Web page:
You see a friend’s post on a social networking site that quietly worries you: they haven’t been themselves lately. You see that lately they’ve been posting that life hasn’t been going their way, they seem like they’re down a lot of the time, or they might be saying they just want to give up.
It’s a tricky position to be in, as a friend you will want to help but navigating the boundaries of different relationships on social networking sites may mean getting in touch with that person directly is not always an option.
Facebook will soon roll out a new feature giving New Zealanders access to services designed to support those who may be suffering from the effects of poor mental health.
Users of the social networking site are able to flag a friend’s post if they see a someone has posted a comment which could be indicate he or she might be struggling with self-harm or depression.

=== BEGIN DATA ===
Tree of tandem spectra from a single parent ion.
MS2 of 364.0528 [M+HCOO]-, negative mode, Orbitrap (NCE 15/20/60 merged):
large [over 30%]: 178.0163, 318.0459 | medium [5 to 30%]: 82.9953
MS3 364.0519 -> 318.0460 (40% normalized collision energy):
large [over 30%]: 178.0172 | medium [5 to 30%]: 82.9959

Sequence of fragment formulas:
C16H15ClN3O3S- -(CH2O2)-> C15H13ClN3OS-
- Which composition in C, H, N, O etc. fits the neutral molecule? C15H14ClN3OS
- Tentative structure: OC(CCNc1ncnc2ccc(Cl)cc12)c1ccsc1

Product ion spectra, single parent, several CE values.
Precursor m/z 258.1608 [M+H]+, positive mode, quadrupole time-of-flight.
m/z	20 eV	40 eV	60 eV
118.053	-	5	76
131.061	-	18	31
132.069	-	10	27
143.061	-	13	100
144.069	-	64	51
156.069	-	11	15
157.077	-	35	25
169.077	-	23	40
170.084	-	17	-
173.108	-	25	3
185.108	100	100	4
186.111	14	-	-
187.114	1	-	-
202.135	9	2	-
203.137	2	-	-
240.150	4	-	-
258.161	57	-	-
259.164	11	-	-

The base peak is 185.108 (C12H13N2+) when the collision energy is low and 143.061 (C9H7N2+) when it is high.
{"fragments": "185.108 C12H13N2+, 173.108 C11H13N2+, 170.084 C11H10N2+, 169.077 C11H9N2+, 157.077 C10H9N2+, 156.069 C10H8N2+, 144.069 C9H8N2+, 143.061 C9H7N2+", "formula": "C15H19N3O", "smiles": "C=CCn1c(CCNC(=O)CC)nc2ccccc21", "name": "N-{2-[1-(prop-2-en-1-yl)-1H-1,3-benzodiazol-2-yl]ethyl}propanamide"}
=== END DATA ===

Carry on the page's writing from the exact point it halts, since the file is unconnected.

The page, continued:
The alert, which is already available in the US, UK and Australia, will give people a range of tools which include; being able to message a friend, contact a help line or get other tips and support.
Nearly 3 million New Zealanders are active on the social networking site every month with many of them regularly sharing details of their personal lives.
According to Facebook spokesperson Mia Garlick, the way people use Facebook means it’s well placed to help people when they are experiencing a low.
Staggering statistics show that New Zealand currently holds the second highest rate of youth suicide in the OECD.
Alongside this, we’ve got approximately half a million people who’ve been diagnosed with depression, anxiety and other mental health issues.
The reaction to the new feature has been largely positive among some mental health professionals. Elliot Taylor, manager of youth group Zeal’s mental health project said he thinks what Facebook is doing is great but spreading the net wider might catch young people using other social networking sites.